Addressing corruption was a key priority for these participants, although not all used this terminology. Those who did argued that Australia’s narrow legal definition of corruption should be expanded to better promote the integrity of political and policy systems. Others advocated for a federal anti-corruption watchdog with enforcement abilities.


Role of Education

Participants from all groups emphasised needs for additional public education to minimise harms and/or promote health. This included educating consumers and politicians alike. Participants generally described the need for broad education campaigns (eg, food labelling interventions, alcohol pregnancy warning labels, etc).

Public education needs were often described within broader individual responsibility narratives. Industry representatives, and some political participants, emphasised the need to inform consumers about products so they can make good health choices. Some participants discussed needing to increase politicians’ and political staffers’ health literacy. PH-focussed participants more often advocated for educating consumers on industry activities, and how to protect themselves from these.


Freedom and Choice

Arguments about interventions, government roles, and overall responsibility for harms caused were also underpinned by freedom and choice arguments. Participants cited ‘consumer sovereignty,’ an important element of neoliberal economic discourses.35 Underpinning this is the idea that consumers should be free to make choices, and that government should educate, and therefore empower consumers with knowledge to make the ‘best’ decisions for themselves.

Some PH-focussed participants emphasised that consumers rarely make truly informed choices. Factors discussed as restricting individual agency included commercial ‘nudging’ and ‘choice architecture’ tactics; omnipresent marketing; and markets flooded with unnecessary and/or unhealthy products.

While addictive properties of alcohol and gambling products were raised by approximately half the participants, effects of addiction on capacity for rational and informed choices and behaviours were rarely emphasised. Instead, a few participants indicated that even those experiencing addiction are responsible for their behaviour.

I know that there’s problems [with gambling] and people have issues – that goes across any addiction – but, a lot of that money floats back into the regions … I wouldn’t call it a necessary evil but it’s a humans’ choice and it’s like anything, anyone can have an addiction, even an addiction to food. But do I think that there should be that kind of stringent regulation on food, alcohol? No, because it’s a legal substance” (P18, political staffer, lobbyist, industry representative).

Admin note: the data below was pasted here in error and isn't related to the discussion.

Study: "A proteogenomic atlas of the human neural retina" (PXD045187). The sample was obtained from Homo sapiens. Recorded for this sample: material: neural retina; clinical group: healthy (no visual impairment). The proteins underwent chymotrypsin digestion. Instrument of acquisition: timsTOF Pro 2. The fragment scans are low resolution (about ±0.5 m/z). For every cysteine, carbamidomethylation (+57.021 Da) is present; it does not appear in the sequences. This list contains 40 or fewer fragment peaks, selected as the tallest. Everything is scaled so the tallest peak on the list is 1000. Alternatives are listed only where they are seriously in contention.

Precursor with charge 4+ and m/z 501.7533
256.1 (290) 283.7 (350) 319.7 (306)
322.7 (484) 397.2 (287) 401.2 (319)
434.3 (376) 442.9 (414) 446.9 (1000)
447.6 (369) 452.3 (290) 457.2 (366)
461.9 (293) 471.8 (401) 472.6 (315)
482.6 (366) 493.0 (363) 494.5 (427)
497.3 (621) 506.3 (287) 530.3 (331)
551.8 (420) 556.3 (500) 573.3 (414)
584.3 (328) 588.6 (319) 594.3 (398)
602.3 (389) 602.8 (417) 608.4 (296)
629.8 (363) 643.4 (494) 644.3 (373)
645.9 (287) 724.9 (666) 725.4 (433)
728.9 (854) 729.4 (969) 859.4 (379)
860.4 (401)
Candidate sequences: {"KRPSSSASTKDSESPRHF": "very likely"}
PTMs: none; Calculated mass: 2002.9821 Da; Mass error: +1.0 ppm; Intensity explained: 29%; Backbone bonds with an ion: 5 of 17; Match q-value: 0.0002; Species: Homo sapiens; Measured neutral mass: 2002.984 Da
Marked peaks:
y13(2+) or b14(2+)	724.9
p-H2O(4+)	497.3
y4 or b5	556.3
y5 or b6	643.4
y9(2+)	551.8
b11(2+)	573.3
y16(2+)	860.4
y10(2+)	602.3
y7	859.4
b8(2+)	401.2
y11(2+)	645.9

Some PH-focused participants emphasised that people experiencing addiction need additional help managing behaviours and mitigating harm.

Like any kind of addiction, if you have a gambling addiction, then it’s very hard to control and to manage on your own. So we need to help those people. So we have all these rules around what venues can’t do” (P6, regulator).

Two PH-focussed participants linked arguments about choice with health first paternalism.

The right to freedom and liberty and the right to choose may be a detrimental path but live with the consequences. So health-first paternalism is a way of saying ‘leave me to make my choices, get out of the public health domain and give us all our freedom’” (P2, researcher).

Another described the ‘freedom’ that industry advocates for as another form of domination.

Industry always comes back to ‘we should be free’ and what they want is freedom from interference … that’s not freedom, freedom is about domination. When you frame things in terms of domination what the tobacco industry, the alcohol industry, the food industry wants to do is to maintain their domination … So that’s why Governments not only have a role to regulate they actually have a responsibility to regulate in this area and they’ve failed in that responsibility with regard to junk food. They have failed in that responsibility largely with regards to alcohol and they’ve failed in that responsibility with regard to gambling” (P4, politician, researcher).


This study examines aspects of the power of Australian food, alcohol, and gambling industries within a CDoH frame. This includes social, political, regulatory, and other mechanisms, and the influences these exert on public policy and PH. Food, alcohol and gambling industries significantly affect the health and well-being of Australians. Together, industries’ power shapes consumer’s relevant decision-making environments,36-39 and important health, social, and political discourses.18,40-43